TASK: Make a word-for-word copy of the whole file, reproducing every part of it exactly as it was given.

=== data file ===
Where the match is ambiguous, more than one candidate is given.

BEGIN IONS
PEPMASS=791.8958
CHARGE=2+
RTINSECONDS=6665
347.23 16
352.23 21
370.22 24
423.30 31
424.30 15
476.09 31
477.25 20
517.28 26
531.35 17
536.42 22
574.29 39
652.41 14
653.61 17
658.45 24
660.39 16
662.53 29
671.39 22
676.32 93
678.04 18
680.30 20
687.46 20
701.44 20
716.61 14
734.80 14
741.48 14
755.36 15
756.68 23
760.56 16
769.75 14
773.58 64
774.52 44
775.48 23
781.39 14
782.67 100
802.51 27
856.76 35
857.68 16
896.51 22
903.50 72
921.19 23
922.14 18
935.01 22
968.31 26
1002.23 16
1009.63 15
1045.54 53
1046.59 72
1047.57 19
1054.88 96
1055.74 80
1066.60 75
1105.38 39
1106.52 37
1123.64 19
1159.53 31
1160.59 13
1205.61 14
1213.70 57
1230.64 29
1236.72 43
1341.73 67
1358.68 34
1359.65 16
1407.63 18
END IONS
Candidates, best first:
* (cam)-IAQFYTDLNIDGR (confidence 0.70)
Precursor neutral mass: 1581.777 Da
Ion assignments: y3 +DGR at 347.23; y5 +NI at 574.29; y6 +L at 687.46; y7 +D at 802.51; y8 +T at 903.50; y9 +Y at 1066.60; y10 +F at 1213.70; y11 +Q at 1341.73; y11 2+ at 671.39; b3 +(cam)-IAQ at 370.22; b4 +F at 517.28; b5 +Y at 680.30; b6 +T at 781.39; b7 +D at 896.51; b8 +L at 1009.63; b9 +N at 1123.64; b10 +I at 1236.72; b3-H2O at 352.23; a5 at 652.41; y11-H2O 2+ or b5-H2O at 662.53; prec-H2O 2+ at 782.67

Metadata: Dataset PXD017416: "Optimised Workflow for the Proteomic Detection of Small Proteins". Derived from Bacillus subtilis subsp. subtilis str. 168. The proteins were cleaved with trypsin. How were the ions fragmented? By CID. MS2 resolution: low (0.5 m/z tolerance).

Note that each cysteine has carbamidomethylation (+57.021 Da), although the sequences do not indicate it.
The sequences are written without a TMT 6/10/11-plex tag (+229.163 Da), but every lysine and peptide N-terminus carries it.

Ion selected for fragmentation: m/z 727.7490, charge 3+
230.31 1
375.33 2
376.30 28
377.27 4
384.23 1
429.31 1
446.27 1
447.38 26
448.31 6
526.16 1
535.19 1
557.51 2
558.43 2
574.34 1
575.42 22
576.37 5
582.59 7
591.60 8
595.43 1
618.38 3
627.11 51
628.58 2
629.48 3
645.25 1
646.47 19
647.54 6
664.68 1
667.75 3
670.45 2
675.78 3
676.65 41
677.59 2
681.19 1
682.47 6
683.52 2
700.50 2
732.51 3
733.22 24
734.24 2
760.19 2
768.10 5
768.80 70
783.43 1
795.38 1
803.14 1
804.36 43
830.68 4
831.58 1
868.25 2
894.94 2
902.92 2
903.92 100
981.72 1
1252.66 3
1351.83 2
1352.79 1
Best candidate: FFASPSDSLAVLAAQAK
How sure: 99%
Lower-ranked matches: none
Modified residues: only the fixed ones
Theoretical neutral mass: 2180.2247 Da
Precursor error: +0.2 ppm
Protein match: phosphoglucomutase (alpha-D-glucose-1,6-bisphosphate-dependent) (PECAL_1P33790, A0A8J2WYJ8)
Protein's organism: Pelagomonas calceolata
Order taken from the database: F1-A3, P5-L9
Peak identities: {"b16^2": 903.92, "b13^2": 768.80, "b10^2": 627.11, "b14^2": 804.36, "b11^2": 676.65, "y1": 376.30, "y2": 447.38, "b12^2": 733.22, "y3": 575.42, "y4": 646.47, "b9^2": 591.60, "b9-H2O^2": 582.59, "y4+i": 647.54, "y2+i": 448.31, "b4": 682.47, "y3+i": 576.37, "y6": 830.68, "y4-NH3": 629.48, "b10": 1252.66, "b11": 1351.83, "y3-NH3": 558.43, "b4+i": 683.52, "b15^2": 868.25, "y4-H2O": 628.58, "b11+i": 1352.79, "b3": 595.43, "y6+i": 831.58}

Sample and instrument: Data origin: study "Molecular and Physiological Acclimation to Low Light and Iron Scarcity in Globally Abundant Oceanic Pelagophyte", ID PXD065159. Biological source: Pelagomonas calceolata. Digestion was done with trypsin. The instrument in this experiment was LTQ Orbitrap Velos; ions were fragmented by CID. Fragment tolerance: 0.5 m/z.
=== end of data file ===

Where the match is ambiguous, more than one candidate is given.

BEGIN IONS
PEPMASS=791.8958
CHARGE=2+
RTINSECONDS=6665
347.23 16
352.23 21
370.22 24
423.30 31
424.30 15
476.09 31
477.25 20
517.28 26
531.35 17
536.42 22
574.29 39
652.41 14
653.61 17
658.45 24
660.39 16
662.53 29
671.39 22
676.32 93
678.04 18
680.30 20
687.46 20
701.44 20
716.61 14
734.80 14
741.48 14
755.36 15
756.68 23
760.56 16
769.75 14
773.58 64
774.52 44
775.48 23
781.39 14
782.67 100
802.51 27
856.76 35
857.68 16
896.51 22
903.50 72
921.19 23
922.14 18
935.01 22
968.31 26
1002.23 16
1009.63 15
1045.54 53
1046.59 72
1047.57 19
1054.88 96
1055.74 80
1066.60 75
1105.38 39
1106.52 37
1123.64 19
1159.53 31
1160.59 13
1205.61 14
1213.70 57
1230.64 29
1236.72 43
1341.73 67
1358.68 34
1359.65 16
1407.63 18
END IONS
Candidates, best first:
* (cam)-IAQFYTDLNIDGR (confidence 0.70)
Precursor neutral mass: 1581.777 Da
Ion assignments: y3 +DGR at 347.23; y5 +NI at 574.29; y6 +L at 687.46; y7 +D at 802.51; y8 +T at 903.50; y9 +Y at 1066.60; y10 +F at 1213.70; y11 +Q at 1341.73; y11 2+ at 671.39; b3 +(cam)-IAQ at 370.22; b4 +F at 517.28; b5 +Y at 680.30; b6 +T at 781.39; b7 +D at 896.51; b8 +L at 1009.63; b9 +N at 1123.64; b10 +I at 1236.72; b3-H2O at 352.23; a5 at 652.41; y11-H2O 2+ or b5-H2O at 662.53; prec-H2O 2+ at 782.67

Metadata: Dataset PXD017416: "Optimised Workflow for the Proteomic Detection of Small Proteins". Derived from Bacillus subtilis subsp. subtilis str. 168. The proteins were cleaved with trypsin. How were the ions fragmented? By CID. MS2 resolution: low (0.5 m/z tolerance).

Note that each cysteine has carbamidomethylation (+57.021 Da), although the sequences do not indicate it.
The sequences are written without a TMT 6/10/11-plex tag (+229.163 Da), but every lysine and peptide N-terminus carries it.

Ion selected for fragmentation: m/z 727.7490, charge 3+
230.31 1
375.33 2
376.30 28
377.27 4
384.23 1
429.31 1
446.27 1
447.38 26
448.31 6
526.16 1
535.19 1
557.51 2
558.43 2
574.34 1
575.42 22
576.37 5
582.59 7
591.60 8
595.43 1
618.38 3
627.11 51
628.58 2
629.48 3
645.25 1
646.47 19
647.54 6
664.68 1
667.75 3
670.45 2
675.78 3
676.65 41
677.59 2
681.19 1
682.47 6
683.52 2
700.50 2
732.51 3
733.22 24
734.24 2
760.19 2
768.10 5
768.80 70
783.43 1
795.38 1
803.14 1
804.36 43
830.68 4
831.58 1
868.25 2
894.94 2
902.92 2
903.92 100
981.72 1
1252.66 3
1351.83 2
1352.79 1
Best candidate: FFASPSDSLAVLAAQAK
How sure: 99%
Lower-ranked matches: none
Modified residues: only the fixed ones
Theoretical neutral mass: 2180.2247 Da
Precursor error: +0.2 ppm
Protein match: phosphoglucomutase (alpha-D-glucose-1,6-bisphosphate-dependent) (PECAL_1P33790, A0A8J2WYJ8)
Protein's organism: Pelagomonas calceolata
Order taken from the database: F1-A3, P5-L9
Peak identities: {"b16^2": 903.92, "b13^2": 768.80, "b10^2": 627.11, "b14^2": 804.36, "b11^2": 676.65, "y1": 376.30, "y2": 447.38, "b12^2": 733.22, "y3": 575.42, "y4": 646.47, "b9^2": 591.60, "b9-H2O^2": 582.59, "y4+i": 647.54, "y2+i": 448.31, "b4": 682.47, "y3+i": 576.37, "y6": 830.68, "y4-NH3": 629.48, "b10": 1252.66, "b11": 1351.83, "y3-NH3": 558.43, "b4+i": 683.52, "b15^2": 868.25, "y4-H2O": 628.58, "b11+i": 1352.79, "b3": 595.43, "y6+i": 831.58}

Sample and instrument: Data origin: study "Molecular and Physiological Acclimation to Low Light and Iron Scarcity in Globally Abundant Oceanic Pelagophyte", ID PXD065159. Biological source: Pelagomonas calceolata. Digestion was done with trypsin. The instrument in this experiment was LTQ Orbitrap Velos; ions were fragmented by CID. Fragment tolerance: 0.5 m/z.